Years ago, a rural radio talk show host assailed a proposal to recognize gay marriage.
“If that passes,” the host said, “everyone will be doing it.”
Everyone? No. Were such a law to pass, heterosexual men are not about to marry other heterosexual men, nor would heterosexual women wed other heterosexual women. Some of the arguments on this subject approach absurdity.
Legal same-sex marriage is not the question before Arizonans. Statute already defines marriage in Arizona as between one man and one woman. On Nov. 4, voters are being asked to make that definition constitutional. Specifically, Proposition 102 reads that, in the Arizona Constitution, “Only a union of one man and one woman shall be valid or recognized as a marriage in this state.”
Statutory protection of heterosexual marriage is apparently not good enough for Arizona legislators, and amendment proponents, who fear “activist judges” would overturn statute, gay people could then be married in Arizona, and all heck would ensue.
“Just like it is currently illegal in Arizona, same-sex marriage was once illegal in Massachusetts and California,” write Mark and Marilyn Smith in the secretary of state’s publicity pamphlet. “And just like events in Massachusetts and California show, Arizona is only one court case away from having same-sex marriage forced on us by activist judges.”
“This is not about mere tolerance,” writes Sen. Sylvia Allen. “… same sex marriage is about forcing all within our society regardless of religious or traditional beliefs to accept radical changes which will have far-reaching consequences.” Those affected, she writes, include “the children who must endure the selfish desires of adults.”
“Marriage is about family,” Susan and Shawn Shepherd write. “It is about honoring our own lives and the lives that came before us. By changing the fundamental concept of marriage, we change the foundation of society.”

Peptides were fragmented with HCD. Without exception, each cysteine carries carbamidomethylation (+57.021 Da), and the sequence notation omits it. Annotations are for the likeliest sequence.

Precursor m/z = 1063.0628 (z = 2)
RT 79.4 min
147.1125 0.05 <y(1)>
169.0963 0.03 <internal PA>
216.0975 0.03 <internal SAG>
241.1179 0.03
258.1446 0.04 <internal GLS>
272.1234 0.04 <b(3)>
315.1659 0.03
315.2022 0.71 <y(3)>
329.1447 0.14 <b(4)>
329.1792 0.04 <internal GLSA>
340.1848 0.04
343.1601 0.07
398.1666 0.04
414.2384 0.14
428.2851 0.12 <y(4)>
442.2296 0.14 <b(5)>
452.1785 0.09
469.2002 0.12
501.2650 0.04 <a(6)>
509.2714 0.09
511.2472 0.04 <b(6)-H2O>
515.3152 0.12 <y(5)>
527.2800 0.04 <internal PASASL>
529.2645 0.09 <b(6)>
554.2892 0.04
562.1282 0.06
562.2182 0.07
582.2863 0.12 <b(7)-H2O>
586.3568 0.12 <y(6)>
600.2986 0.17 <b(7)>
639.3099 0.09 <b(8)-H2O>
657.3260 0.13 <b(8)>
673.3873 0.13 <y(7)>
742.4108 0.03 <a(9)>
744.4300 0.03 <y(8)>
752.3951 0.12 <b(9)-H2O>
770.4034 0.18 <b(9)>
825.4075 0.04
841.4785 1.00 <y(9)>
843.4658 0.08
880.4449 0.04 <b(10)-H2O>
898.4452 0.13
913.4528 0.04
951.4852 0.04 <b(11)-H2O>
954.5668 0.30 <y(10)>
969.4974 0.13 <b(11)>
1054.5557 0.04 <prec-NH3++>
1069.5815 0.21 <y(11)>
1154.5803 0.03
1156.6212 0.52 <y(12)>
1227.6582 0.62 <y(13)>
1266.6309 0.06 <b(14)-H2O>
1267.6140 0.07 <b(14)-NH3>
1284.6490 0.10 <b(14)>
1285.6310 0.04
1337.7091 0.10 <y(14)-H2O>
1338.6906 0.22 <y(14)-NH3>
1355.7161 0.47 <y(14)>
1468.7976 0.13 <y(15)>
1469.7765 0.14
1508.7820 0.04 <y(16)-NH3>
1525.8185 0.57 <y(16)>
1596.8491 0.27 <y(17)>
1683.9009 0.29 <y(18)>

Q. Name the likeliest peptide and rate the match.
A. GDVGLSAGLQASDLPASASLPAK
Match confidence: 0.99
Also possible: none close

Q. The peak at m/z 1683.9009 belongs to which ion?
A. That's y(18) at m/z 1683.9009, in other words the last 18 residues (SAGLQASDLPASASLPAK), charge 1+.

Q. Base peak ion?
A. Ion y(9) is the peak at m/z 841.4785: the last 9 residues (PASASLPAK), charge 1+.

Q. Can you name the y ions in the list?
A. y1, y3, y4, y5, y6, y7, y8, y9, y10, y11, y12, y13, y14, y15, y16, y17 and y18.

And, from the other side …
“It is beyond our understanding why Arizona lawmakers are attempting to rewrite our Constitution to discriminate against a group of its own citizens,” write Lucy and Richard Silva-Stump of Tucson. “The constitution guarantees civil rights to all citizens, yet this amendment would mean that only particular citizens in specifically defined families would be entitled to the rights and protections of married couples.”
“Citizens should be very careful with constitutional amendments,” writes Marsha Arzberger, a state senator from Willcox. “We do not need unnecessary amendments of our Constitution.”
The League of Women Voters has weighed in.
“Why would anyone want to write discrimination into the Arizona Constitution?” the League asks. “That’s what this amendment would do. It is not about prohibiting ‘gay marriages.’ Arizona already has a law that does that. It is about setting in stone in the Arizona Constitution a category of second-class citizens who are deprived of a right, based on their sexual orientation — privacy rights of our bedrooms and relationships that the rest of us take for granted.”
The faith community does not align on one side of the argument, nor the other.
“This anti-marriage amendment is extremely divisive at a time when both Arizonans and the nation see the need and echo the call to bring people together,” write a number of Tucson religious leaders. “This amendment is morally, religiously and financially divisive, and would be destructive to many Arizona families.”
The argument that’s hardest to understand is that this amendment would “protect” the institution of heterosexual marriage. Protect it from what? Certainly, marriage is under stress like never before, but those threats are complex, to include financial, intimate, economic, media, substance abuse and so many other forces. If gay people were to marry in Arizona — and remember, right now, they cannot — how would they threaten traditional marriage?
But that’s not the question, remember. Further, Arizona is not Massachusetts, and it is not California, maybe America’s two most liberal states. Any decision by Arizona’s “activist judges” would certainly trigger legal response.
Fundamentally, don’t we have a lot of more pressing matters before us, as citizens and as a state? Let’s get this off the ballot, for good. In 2006, Arizona voters defeated a similar “marriage amendment.” We suggest they do so again in 2008.